Stocks and Bonds are financial securities issued by corporations. Bonds may also be issued by governments. Issuers of stocks and bonds are usually raising money to fund their operations or expansion plans. For example, a company may raise money to build a specialized factory to produce a medical device, or it may wish to hire new staff to assemble a global sales team. Federal, state, provincial, or county/city governments issue bonds to fund public projects. For example, a local government may issue bonds to help fund construction of a community center, a new access road, or sewage system.
When corporations issue stocks or bonds they are raising capital, where capital is the fancy term economists use instead of simply saying “money.”
Investing in stocks and bonds allows us to share in the success of the organizations that issue them. Of course, when those issuers do poorly, we stand to lose money on our investments.
If you invest in only one company and it does poorly, you could lose your entire investment. Because investing in individual stocks and bonds can be very risky, most investors prefer to invest in portfolios of many stocks or many bonds. This can be done by purchasing pre-constructed portfolios, the most common of these are mutual funds and exchange traded funds (ETFs).
Investing in these funds has several advantages: they’re more diversified than individual stocks or bonds, and they are convenient. We do, however, pay for this convenience. The companies that put these portfolios together and manage them on an ongoing basis charge us an annual management fee. The fee is typically a percentage of the dollar amount we invest in a fund and is expressed as a Management Expense Ratio (MER). If the MER on a particular fund is 1%, and the value of your investment in that fund is $40,000, you will be charged $400 dollars annually for that investment. In practice, the fees are often drawn from your account in several installments over the course of a year. This makes them less noticeable on your statements, thereby reducing the likelihood that you will complain about them.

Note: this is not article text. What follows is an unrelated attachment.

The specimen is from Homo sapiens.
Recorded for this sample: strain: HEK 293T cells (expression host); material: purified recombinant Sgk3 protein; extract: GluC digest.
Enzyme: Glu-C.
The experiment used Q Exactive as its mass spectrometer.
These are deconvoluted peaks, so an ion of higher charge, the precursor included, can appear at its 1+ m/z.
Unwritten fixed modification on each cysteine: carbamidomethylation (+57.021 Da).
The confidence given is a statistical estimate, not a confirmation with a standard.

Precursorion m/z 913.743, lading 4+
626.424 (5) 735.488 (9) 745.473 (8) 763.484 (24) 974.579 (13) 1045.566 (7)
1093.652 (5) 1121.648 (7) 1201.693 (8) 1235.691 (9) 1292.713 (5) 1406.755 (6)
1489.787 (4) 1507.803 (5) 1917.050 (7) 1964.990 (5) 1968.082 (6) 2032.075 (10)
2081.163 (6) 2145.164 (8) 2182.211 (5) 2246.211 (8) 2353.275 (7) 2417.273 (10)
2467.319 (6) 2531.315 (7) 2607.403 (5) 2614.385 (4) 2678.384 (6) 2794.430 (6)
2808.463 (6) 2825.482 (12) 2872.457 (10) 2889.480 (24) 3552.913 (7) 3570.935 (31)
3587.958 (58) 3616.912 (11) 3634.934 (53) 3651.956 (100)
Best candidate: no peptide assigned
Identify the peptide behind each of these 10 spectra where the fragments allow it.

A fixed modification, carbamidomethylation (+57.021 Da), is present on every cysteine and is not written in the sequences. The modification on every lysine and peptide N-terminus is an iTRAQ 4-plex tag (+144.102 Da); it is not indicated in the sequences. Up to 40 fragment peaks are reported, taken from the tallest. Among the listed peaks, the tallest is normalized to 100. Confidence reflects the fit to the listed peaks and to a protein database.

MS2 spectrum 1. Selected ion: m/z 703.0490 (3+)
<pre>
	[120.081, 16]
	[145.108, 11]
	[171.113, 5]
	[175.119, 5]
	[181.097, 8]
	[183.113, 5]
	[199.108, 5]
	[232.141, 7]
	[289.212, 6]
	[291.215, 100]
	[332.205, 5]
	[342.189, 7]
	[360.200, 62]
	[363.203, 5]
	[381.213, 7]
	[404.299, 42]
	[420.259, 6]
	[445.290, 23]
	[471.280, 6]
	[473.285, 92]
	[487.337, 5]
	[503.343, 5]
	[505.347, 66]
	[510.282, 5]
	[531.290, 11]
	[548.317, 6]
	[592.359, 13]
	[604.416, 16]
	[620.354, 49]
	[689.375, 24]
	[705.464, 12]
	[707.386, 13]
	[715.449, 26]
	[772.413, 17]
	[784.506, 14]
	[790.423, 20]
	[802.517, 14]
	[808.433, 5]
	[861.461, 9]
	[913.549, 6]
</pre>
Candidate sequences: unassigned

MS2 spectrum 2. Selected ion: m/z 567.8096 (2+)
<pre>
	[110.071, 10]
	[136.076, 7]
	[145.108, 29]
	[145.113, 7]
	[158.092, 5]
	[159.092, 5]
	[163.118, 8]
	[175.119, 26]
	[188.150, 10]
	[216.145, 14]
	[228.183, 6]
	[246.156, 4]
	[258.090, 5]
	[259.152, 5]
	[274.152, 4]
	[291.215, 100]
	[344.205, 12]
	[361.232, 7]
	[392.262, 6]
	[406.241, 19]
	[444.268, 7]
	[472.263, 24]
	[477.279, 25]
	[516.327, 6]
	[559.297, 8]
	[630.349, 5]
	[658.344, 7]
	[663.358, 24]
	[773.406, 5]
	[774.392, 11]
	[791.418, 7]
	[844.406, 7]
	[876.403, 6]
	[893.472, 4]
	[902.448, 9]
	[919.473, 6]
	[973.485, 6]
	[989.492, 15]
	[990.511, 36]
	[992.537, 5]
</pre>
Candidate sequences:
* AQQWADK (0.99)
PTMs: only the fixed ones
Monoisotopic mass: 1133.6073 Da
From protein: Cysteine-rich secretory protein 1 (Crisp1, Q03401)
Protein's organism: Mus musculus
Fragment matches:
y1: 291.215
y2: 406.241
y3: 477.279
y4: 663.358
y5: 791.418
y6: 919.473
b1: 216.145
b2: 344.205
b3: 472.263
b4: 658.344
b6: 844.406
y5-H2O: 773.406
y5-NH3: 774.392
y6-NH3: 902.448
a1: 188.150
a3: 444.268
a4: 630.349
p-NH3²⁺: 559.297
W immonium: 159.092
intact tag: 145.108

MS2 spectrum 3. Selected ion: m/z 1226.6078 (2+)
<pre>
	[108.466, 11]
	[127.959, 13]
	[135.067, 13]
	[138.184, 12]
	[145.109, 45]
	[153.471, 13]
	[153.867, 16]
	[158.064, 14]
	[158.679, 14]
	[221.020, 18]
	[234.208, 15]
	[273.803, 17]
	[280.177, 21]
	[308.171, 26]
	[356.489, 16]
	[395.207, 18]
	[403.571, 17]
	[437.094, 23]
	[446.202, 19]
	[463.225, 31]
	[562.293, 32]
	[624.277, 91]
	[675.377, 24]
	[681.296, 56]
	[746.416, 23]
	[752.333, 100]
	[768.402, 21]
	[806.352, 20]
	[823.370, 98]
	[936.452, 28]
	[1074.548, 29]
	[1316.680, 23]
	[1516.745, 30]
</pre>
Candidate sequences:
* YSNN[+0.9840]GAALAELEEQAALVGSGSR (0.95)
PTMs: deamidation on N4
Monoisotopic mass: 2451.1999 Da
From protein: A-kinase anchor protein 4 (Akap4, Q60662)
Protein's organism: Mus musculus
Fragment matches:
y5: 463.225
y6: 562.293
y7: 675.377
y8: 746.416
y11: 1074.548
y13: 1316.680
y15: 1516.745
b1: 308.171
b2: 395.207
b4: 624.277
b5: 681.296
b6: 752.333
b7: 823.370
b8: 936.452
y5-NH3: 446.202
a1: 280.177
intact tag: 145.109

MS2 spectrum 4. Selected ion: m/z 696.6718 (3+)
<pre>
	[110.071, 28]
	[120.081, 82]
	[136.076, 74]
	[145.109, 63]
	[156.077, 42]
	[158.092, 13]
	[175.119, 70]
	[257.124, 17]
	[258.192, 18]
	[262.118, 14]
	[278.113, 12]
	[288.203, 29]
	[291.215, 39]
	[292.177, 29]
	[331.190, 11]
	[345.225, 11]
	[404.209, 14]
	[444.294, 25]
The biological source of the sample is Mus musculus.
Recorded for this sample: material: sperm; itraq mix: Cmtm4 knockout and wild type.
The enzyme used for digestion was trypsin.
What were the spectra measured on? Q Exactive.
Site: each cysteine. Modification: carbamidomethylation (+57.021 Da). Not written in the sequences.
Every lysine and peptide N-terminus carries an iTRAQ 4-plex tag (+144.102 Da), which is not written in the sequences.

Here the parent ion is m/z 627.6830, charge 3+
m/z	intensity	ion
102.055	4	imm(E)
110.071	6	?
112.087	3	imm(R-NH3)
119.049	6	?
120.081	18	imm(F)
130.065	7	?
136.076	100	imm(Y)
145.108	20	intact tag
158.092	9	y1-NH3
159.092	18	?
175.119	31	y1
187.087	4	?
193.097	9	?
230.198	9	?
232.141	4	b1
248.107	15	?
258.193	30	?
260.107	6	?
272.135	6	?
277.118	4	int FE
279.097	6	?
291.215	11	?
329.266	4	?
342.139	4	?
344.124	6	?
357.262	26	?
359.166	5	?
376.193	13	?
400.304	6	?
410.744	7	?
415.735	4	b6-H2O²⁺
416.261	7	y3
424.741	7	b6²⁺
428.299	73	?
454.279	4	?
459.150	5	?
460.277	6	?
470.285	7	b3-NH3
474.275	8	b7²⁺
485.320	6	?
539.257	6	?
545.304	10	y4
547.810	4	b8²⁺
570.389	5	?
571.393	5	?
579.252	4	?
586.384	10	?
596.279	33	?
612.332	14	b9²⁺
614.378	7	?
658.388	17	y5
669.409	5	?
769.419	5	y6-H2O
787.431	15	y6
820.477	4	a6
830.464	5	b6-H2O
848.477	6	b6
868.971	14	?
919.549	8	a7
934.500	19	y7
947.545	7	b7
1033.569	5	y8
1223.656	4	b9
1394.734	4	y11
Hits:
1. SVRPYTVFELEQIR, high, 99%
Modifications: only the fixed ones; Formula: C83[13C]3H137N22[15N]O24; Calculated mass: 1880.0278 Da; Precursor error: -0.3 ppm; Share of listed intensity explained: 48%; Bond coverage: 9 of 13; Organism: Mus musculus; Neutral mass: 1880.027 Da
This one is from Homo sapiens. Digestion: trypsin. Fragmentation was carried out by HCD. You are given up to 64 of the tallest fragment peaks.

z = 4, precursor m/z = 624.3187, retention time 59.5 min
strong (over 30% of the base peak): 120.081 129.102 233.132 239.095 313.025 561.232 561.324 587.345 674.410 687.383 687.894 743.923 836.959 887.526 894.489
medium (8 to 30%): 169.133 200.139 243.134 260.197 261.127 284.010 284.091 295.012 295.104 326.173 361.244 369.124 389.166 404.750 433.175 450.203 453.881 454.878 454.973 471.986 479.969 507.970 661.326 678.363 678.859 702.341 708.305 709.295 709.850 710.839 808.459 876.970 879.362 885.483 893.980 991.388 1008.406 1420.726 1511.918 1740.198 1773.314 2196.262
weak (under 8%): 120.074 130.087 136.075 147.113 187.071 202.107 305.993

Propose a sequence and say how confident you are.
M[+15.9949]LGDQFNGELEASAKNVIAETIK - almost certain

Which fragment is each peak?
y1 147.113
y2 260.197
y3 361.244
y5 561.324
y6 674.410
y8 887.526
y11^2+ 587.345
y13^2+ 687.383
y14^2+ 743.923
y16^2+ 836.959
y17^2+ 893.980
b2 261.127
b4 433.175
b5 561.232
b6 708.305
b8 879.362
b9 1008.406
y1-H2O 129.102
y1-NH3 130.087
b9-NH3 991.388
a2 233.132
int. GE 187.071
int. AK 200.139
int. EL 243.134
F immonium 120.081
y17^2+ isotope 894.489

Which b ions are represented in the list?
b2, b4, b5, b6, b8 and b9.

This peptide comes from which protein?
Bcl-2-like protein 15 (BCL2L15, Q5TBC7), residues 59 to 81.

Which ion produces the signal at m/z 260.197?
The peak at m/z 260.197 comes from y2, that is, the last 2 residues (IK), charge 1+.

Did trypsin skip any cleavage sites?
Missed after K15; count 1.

Mutual fund companies have been implicated over the years in various unsavory marketing and fee-setting practices. Mutual funds are also more likely to be actively managed, and hence charge investors higher annual fees. For these reasons, I recommend focusing your attention on ETFs. Having said that, qualified retirement accounts such as 401(k) and 403(b) may only offer mutual funds, so we’re stuck with them.
In practice, we hold stock and bond funds in various accounts, including: 401(k), 403(b), 457(b), SEP IRA, Solo 401(k), Roth IRA, Traditional IRA, Children’s 529 plan(s), Defined Benefit Pension Plan(s), and brokerage or investment accounts. These accounts—you can think of each of them as a pillar—are primarily distinguished by their tax-status. Most of these accounts are described in the retirement planning chapter. SEP IRA and Solo 401(k) accounts are typically offered by private practices and are therefore described in the second book of the Pillars of Wealth series: Business Essentials for Medical Practices.